This study is summarised as evidence for the following.

Action Category

Use organic farming instead of conventional farming

Action Link
Bat Conservation
  1. Use organic farming instead of conventional farming

    A replicated, paired sites study in 2015 at 21 pairs of organic and conventional vineyards in the south of France (Froidevaux et al 2017) found that organic farms had similar bat activity and species richness to conventional farms. Bat activity for the most abundant group of bat species (mid-range echolocating bats) did not differ significantly on organic (average 35 bat passes/site) and conventional farms (47 bat passes/site). Numbers for other groups of bat species were too low for statistical analysis. Species richness was also similar between organic and conventional farms (average 5 species/site for both). Ten bat species were recorded in total (see original reference for data for individual species). Twenty-one pairs of organic and conventional vineyards were matched according to local and landscape scale criteria, such as altitude, slope, aspect, presence of linear habitat features, vineyard area and proportion of semi-natural habitats. Conventional vineyards were assumed by the authors to have high pesticide use, although details were not reported. Each of 21 pairs of sites were sampled simultaneously with two bat detectors for one full night in August–September 2015.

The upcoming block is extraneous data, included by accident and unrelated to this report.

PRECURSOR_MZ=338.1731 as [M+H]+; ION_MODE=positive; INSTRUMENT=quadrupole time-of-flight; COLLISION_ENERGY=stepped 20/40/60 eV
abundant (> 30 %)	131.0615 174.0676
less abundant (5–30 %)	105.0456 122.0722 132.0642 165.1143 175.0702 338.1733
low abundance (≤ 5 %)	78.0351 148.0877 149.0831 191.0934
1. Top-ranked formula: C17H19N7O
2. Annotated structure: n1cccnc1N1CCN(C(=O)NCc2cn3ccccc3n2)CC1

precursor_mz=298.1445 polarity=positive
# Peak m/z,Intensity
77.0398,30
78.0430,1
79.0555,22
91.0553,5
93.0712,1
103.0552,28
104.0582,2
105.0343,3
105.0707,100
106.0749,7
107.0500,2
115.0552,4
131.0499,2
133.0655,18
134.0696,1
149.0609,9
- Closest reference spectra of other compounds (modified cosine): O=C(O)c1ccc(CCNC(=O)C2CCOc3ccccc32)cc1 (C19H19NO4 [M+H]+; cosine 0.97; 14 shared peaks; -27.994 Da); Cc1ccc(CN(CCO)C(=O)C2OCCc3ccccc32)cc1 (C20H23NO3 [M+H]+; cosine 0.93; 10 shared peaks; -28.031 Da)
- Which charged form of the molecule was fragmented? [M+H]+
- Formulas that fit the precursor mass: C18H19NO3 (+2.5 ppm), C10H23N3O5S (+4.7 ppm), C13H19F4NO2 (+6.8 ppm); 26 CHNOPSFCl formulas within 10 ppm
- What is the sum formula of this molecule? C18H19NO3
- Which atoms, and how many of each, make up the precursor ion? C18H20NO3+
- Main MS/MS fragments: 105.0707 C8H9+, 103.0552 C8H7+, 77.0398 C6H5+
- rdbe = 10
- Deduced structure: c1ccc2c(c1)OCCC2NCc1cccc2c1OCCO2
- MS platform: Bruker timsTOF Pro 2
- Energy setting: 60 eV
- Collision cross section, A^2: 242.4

Output references
What Works in Conservation

What Works in Conservation

What Works in Conservation assesses the research looking at whether interventions are beneficial or not. It is based on summarised evidence in synopses, on topics such as amphibians, bats, biodiversity in European farmland, and control of freshwater invasive species. More are available and in progress.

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